|(Image by Sue Peacock)|
While Wisconsin Gov. Scott Walker has been doing everything in his power to destroy the public sector unions, the leaders of those unions have been doing everything in their power to comply, including selling out their own members, in a desperate attempt to preserve their six-figure incomes. They have been madly pushing through contracts that cut workers’ pay and benefits in hopes of beating a deadline that would preserve their right to continue automatically collecting dues from paychecks. According to the WSWS, the average Wisconsin public sector worker will lose $4,000 per year as a result of the cuts.
The WSWS has just published some of these union bosses’ salaries. Their large incomes relative to those of their members should lay to rest the delusion that they share the interests of their union members. The average Wisconsin public sector worker earns only $51,000 per year (not counting the $4,000 cut), while their union leaders earn in excess of $100,000 each, not counting the thousands more many receive in perks and other benefits.
- Marty Beil, Wisconsin Public Employees Union (WPEU) executive director, $162,000 in 2008
- Rick Badger, Wisconsin AFSCME executive, $133,000 in 2009
- Gerald McEntee, national president of AFSCME, $480,000 in 2009
- Mary Bell, Wisconsin Education Association Council (WEAC), $173,466 in 2008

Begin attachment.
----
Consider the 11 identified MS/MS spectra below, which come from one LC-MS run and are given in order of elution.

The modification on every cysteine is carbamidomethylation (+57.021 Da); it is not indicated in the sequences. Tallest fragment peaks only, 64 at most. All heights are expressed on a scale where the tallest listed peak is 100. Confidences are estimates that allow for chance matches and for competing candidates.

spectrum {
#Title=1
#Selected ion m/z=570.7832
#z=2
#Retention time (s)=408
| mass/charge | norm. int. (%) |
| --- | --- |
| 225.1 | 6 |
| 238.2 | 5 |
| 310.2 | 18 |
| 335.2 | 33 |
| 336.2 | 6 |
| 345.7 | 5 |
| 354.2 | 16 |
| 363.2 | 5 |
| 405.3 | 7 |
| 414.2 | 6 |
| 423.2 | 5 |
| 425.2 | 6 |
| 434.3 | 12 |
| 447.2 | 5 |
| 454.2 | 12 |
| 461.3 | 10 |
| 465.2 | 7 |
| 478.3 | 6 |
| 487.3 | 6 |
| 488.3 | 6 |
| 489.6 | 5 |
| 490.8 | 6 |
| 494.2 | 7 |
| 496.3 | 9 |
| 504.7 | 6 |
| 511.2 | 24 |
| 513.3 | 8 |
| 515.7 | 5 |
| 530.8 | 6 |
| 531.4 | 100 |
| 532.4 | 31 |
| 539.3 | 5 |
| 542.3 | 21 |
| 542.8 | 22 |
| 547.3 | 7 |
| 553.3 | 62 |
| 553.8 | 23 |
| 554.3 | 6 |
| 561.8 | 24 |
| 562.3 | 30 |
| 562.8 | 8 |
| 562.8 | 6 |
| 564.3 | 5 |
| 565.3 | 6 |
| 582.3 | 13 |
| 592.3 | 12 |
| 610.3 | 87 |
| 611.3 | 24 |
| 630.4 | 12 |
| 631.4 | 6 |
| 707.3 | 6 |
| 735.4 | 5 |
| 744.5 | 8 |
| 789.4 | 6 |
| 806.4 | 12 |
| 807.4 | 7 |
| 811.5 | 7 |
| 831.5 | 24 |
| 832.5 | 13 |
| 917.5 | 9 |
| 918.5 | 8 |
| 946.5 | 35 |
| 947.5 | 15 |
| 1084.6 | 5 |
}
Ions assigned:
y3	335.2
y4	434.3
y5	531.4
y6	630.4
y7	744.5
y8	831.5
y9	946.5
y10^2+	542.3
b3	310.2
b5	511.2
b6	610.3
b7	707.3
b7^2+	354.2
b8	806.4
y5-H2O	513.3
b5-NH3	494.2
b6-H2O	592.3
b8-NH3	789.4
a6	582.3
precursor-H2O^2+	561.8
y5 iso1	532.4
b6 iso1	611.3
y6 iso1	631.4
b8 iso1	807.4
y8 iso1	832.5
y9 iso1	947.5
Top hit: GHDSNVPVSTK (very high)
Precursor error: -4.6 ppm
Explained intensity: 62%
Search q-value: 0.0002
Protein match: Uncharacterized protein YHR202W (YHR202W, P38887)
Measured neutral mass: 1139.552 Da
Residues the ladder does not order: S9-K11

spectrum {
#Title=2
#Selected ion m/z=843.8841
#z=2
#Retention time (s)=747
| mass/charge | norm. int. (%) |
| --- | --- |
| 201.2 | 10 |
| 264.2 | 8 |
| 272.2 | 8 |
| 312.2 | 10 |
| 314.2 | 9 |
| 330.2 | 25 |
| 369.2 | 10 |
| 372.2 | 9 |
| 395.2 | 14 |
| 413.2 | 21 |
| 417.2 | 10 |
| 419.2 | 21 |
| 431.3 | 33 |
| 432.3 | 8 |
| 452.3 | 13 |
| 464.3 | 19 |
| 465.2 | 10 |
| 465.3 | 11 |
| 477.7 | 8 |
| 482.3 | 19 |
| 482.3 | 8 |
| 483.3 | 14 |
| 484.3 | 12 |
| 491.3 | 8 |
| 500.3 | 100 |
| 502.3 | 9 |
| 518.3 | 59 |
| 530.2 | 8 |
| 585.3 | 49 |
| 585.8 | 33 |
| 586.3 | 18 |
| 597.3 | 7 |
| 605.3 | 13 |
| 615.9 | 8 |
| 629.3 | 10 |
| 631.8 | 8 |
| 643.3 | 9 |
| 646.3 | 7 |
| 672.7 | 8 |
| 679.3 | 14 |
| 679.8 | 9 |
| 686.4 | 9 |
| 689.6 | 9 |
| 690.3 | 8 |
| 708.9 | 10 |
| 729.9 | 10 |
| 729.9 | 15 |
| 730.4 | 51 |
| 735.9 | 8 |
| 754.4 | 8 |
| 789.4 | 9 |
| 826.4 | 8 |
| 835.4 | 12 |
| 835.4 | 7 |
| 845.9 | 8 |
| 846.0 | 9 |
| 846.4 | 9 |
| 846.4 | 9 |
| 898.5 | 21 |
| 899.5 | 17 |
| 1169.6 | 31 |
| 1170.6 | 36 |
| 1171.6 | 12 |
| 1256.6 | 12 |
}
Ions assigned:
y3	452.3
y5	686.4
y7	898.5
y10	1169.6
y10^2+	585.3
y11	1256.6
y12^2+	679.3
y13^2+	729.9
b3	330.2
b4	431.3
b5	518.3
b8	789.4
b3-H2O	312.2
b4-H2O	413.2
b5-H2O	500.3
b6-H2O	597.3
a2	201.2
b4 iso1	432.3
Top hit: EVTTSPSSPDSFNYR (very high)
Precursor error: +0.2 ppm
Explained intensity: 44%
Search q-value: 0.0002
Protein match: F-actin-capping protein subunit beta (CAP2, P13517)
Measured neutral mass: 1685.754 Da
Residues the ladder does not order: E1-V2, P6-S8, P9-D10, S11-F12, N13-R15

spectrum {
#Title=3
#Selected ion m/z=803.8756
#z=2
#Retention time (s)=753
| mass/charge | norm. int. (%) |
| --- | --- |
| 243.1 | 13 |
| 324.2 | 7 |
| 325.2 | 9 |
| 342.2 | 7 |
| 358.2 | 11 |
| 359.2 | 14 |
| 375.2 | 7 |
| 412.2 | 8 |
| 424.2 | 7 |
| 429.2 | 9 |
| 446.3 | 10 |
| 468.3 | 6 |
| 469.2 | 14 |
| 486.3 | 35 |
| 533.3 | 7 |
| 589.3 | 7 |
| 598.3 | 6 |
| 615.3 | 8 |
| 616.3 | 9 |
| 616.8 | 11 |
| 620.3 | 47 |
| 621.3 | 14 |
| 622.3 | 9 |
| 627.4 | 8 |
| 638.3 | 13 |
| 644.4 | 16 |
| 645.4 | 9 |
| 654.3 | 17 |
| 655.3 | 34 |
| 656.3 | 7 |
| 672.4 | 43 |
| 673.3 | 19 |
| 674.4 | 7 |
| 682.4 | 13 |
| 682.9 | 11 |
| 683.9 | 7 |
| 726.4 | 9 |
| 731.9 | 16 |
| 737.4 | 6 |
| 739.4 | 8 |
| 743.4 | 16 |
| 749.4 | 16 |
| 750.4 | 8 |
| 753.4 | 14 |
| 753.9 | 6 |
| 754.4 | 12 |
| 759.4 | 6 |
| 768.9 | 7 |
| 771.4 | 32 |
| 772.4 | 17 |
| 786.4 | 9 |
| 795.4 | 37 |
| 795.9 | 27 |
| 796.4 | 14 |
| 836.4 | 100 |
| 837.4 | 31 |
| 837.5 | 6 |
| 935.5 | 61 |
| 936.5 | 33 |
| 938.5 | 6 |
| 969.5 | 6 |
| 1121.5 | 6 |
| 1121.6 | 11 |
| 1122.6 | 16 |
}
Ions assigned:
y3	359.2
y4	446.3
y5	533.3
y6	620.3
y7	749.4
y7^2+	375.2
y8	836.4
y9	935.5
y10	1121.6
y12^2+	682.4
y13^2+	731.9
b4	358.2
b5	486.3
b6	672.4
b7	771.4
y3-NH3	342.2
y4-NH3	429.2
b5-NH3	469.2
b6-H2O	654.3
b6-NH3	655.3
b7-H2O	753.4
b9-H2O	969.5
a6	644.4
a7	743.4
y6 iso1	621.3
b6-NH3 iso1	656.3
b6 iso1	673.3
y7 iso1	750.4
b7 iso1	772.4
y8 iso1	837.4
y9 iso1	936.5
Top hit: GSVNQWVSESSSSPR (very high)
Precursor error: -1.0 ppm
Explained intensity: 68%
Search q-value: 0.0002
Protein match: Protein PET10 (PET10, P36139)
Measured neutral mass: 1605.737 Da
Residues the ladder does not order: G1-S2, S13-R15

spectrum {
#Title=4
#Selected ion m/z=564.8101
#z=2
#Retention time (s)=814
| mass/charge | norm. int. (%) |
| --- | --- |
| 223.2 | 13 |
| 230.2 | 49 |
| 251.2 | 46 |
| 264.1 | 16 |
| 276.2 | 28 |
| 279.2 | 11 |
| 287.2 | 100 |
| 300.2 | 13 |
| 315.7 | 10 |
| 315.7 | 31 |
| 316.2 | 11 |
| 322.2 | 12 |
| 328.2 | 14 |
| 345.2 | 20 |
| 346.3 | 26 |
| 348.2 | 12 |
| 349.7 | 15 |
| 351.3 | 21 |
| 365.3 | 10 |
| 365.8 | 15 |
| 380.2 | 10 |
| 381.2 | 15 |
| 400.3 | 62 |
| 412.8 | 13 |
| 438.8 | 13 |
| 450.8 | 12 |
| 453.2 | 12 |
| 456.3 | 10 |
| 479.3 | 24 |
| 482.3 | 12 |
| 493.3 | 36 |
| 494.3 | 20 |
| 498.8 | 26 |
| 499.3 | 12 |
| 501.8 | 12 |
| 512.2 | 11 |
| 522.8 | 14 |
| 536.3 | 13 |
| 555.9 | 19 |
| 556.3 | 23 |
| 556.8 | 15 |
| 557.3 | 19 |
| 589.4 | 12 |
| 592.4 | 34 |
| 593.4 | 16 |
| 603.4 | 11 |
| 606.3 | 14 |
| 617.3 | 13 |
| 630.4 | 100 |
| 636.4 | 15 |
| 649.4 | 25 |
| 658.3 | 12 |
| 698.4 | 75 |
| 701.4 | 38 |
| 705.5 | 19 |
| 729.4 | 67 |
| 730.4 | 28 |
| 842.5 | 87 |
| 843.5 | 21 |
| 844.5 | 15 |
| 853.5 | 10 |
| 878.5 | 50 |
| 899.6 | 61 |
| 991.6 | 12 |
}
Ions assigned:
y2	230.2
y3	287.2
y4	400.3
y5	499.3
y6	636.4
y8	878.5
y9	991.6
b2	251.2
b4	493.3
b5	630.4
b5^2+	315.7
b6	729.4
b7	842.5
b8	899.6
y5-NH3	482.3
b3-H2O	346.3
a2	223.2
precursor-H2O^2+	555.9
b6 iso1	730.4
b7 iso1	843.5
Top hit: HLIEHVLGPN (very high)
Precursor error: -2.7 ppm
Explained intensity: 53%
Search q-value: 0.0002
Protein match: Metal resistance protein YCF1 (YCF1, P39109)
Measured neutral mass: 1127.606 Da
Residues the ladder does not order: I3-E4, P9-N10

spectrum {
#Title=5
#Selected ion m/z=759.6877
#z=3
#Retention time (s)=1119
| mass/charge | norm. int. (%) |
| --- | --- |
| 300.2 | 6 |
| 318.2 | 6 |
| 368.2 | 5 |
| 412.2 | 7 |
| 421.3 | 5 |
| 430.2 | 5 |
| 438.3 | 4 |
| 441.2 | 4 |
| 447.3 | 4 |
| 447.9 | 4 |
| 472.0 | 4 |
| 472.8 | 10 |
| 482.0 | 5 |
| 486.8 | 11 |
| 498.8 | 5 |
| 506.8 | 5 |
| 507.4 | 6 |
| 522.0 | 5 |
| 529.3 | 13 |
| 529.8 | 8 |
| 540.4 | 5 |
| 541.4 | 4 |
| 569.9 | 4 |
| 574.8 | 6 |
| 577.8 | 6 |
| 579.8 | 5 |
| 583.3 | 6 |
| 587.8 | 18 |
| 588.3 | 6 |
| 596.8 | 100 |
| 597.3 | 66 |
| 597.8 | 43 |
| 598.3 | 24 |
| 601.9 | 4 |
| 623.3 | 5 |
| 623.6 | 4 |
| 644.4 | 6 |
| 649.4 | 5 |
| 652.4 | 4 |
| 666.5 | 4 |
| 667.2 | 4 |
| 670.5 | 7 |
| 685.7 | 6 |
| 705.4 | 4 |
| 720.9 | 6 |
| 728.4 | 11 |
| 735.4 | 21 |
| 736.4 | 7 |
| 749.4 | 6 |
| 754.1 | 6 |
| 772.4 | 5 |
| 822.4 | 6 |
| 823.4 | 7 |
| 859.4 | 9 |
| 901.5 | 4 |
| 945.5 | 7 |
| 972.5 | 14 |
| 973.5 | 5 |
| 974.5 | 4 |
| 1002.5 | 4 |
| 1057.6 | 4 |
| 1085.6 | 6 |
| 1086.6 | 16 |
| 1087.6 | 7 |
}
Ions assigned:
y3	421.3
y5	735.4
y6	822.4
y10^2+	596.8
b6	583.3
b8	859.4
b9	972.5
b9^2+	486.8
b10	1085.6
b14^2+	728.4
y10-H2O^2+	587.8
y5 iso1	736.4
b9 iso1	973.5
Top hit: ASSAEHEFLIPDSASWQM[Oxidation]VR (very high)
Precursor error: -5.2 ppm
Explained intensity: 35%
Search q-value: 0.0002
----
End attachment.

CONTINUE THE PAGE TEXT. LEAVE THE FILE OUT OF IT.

- Dan Burkahlter, WEAC’s Chief Executive, $242,807,
- Dennis Van Roekel, president of the National Education Association (NEA), $397,721 in salary and benefits.
- Rose Ann De Moro, executive director of National Nurses United, $293,000 per year.
- Richard Trumka, AFL-CIO President, $283,340 last year
- Randi Weingarten, American Federation of Teachers (AFT) president, $620,000 from two jobs in the same union.
- AFT has nearly 100 officials who earned over $400,000 each
WSWS correctly points out that Wisconsin’s public sector union bosses served as the ruling elite’s bulldogs by demanding that all workers return to work after Republicans pushed through a modified version of the union busting bill. This version of the bill slashed workers’ pay and benefits and cut funding for social programs, but left intact collective bargaining and the automatic payroll dues collection (the only issues that affect the union bosses’ salaries). The union bosses argued that they could best continue the fight through the election process.
This has been the historic role of union bosses: to serve as capitalism’s enforcers. Their financial interests are so much more closely tied with those of the ruling elite that they routinely sell out their members in order to protect their own status and income. The tragedy and irony is that Walker had done more to organize and mobilize workers than any union boss has done in generations and the unions wasted the opportunity. Tens of thousands of workers were in the streets, skipping work in a de facto strike, occupying buildings, and they were willing to continue to doing so. The momentum and sentiment were there. People were talking about a General Strike. All the unions had to do was provide the support. Instead, they allied themselves with the class enemy of the workers and crushed the movement.
The lesson is that class conscious union activists and organizers need to do a much better job organizing from the ground up, not only in opposition to the bosses and politicians, but in opposition to our own union leadership.